In manufacturing, “lean manufacturing” or simply “lean” has become a dominant management philosophy, deciding much of how the manufacturing component of the supply chain is handled to maximize efficiency of resources. Lean focuses on minimizing waste by identifying activities that add value and separating them from those that don’t, emphasizing the elimination of those that don’t.
Due to lean’s success in the manufacturing industry, managers in other industries began to adapt lean to their work, including business managers. Lean management has become a staple of some contemporary offices, modified to fit the white-collar workplace.
A key tenet of lean is the understanding of the “8 Forms of Waste”. Waste, in this context, is defined by goleansixsigma.com as, “any step or action in a process that is not required to complete a process (called “Non Value-Adding”) successfully.”
Ideawake has found that our clients often set innovation challenges for their stakeholders that involve trying to reduce one or more forms of waste. We believe this is an excellent goal to have when using Ideawake so we’re producing this series of posts covering each individual waste and how Ideawake’s innovation management software could potentially be used to address them. The 8 types of waste are as follows:
- Non-utilized Talent
In lean, overproduction refers to producing too much of a product or service and/or producing it before it is needed. Overproduction causes waste up-front by over-utilizing resources before the product is even procured by the customer.
Overproduction in manufacturing most often leads to wastes of resources and time. Any amount of time or resources used to produce a product beyond the customer’s requirements is considered waste. Different problems can arise for the manufacturer depending on how the overproduction is handled. If the cost is passed on to the customer, the customer will be dissatisfied that they must pay more than anticipated for the product. Even if the cost is not passed on, the customer relationship could be damaged as the customer cannot be sure if they will receive the exact product they requested in the future. The potential to both waste resources and damage customer relationships makes overproduction a serious form of waste to be cognizant of.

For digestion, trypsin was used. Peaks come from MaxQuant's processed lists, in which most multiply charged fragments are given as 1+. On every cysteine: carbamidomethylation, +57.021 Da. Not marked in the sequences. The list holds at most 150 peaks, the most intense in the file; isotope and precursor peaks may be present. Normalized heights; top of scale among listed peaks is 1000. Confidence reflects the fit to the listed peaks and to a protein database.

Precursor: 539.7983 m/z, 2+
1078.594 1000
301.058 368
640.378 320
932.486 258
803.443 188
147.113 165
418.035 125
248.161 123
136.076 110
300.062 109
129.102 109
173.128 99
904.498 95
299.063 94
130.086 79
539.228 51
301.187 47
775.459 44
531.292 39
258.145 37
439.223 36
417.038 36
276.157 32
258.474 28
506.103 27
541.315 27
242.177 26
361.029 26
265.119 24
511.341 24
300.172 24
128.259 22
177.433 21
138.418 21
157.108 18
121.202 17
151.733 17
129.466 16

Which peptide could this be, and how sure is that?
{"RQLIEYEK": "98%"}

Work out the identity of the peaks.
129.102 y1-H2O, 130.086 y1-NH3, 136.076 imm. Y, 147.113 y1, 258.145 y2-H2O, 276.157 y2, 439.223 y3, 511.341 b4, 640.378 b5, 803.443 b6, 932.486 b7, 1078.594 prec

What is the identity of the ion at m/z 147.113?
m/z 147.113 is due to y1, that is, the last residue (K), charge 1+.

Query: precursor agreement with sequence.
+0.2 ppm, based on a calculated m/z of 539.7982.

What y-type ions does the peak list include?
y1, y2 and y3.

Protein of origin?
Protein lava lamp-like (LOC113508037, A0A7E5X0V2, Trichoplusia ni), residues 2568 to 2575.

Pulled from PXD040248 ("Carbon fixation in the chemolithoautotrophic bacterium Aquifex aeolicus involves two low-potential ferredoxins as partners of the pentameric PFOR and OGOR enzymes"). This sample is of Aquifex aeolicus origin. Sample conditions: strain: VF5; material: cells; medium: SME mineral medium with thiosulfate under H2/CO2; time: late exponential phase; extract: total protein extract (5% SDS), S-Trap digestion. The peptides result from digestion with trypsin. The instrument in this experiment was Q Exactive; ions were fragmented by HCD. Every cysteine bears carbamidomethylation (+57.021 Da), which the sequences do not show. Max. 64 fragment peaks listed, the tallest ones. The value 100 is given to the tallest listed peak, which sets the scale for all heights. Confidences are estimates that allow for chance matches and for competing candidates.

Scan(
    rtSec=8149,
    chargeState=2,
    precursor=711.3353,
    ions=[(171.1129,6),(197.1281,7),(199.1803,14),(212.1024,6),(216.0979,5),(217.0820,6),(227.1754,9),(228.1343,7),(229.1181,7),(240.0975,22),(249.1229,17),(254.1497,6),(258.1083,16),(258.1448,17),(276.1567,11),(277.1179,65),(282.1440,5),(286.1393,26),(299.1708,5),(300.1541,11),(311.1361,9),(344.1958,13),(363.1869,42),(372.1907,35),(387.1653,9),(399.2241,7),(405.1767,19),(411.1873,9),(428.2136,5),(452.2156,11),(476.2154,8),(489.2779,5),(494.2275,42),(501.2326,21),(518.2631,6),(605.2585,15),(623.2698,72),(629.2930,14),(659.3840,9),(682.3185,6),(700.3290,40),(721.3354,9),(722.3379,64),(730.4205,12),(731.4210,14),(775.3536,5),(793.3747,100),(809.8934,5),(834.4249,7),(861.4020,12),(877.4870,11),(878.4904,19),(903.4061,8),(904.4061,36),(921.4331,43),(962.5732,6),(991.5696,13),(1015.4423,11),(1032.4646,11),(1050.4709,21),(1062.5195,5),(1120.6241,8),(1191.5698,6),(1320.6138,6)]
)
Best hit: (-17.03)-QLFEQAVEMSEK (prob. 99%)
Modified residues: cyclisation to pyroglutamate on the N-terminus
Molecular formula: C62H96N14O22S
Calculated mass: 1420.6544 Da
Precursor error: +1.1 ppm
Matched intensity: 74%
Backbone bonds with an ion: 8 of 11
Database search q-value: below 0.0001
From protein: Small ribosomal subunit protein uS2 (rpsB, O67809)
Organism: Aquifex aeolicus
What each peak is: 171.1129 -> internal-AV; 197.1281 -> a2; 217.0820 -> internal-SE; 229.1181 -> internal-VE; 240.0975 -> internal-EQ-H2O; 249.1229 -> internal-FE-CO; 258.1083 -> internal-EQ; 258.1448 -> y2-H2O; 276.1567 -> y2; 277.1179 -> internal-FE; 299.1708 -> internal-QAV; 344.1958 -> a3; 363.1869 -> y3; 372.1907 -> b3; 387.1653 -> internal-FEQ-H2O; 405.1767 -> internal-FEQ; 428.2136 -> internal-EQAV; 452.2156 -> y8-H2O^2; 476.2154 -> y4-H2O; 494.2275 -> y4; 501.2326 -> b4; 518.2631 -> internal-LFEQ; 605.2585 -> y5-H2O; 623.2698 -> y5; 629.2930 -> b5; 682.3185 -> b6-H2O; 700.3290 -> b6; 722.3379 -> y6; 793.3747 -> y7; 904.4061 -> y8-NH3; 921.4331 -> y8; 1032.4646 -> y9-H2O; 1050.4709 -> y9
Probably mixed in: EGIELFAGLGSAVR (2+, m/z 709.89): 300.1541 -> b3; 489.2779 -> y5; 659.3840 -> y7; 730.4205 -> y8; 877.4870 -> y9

In a business setting, we can consider each piece of work that an employee works on as their “product”. As such, there is a surprising number of instances when overproduction waste can occur in the office. On a daily basis, an activity like making physical copies of work that could be delivered electronically would be a direct waste of paper resources caused by “overproducing” the copies. In the long-term, overproduction could arise from projects not having the scope of work properly defined. Conducting too much primary research, producing unneeded reports, and more could create overproduction waste in business.
Crowdsourcing employees to find solutions to overproduction in the office is a natural solution because of the range of instances overproduction can occur. Employees themselves have the best insight into daily work, so collecting their ideas on how to reduce overproduction using idea management software can bring quick results. Overproduction in bigger projects is most often reduced through improving the processes required of project managers, so a challenge geared towards these individuals on Ideawake’s platform would give them an opportunity to collaborate on their shared processes.
If you feel your company could improve its resource efficiency by reducing overproduction, book a demo of Ideawake here, and we’ll connect you with one of our innovation experts at your earliest convenience.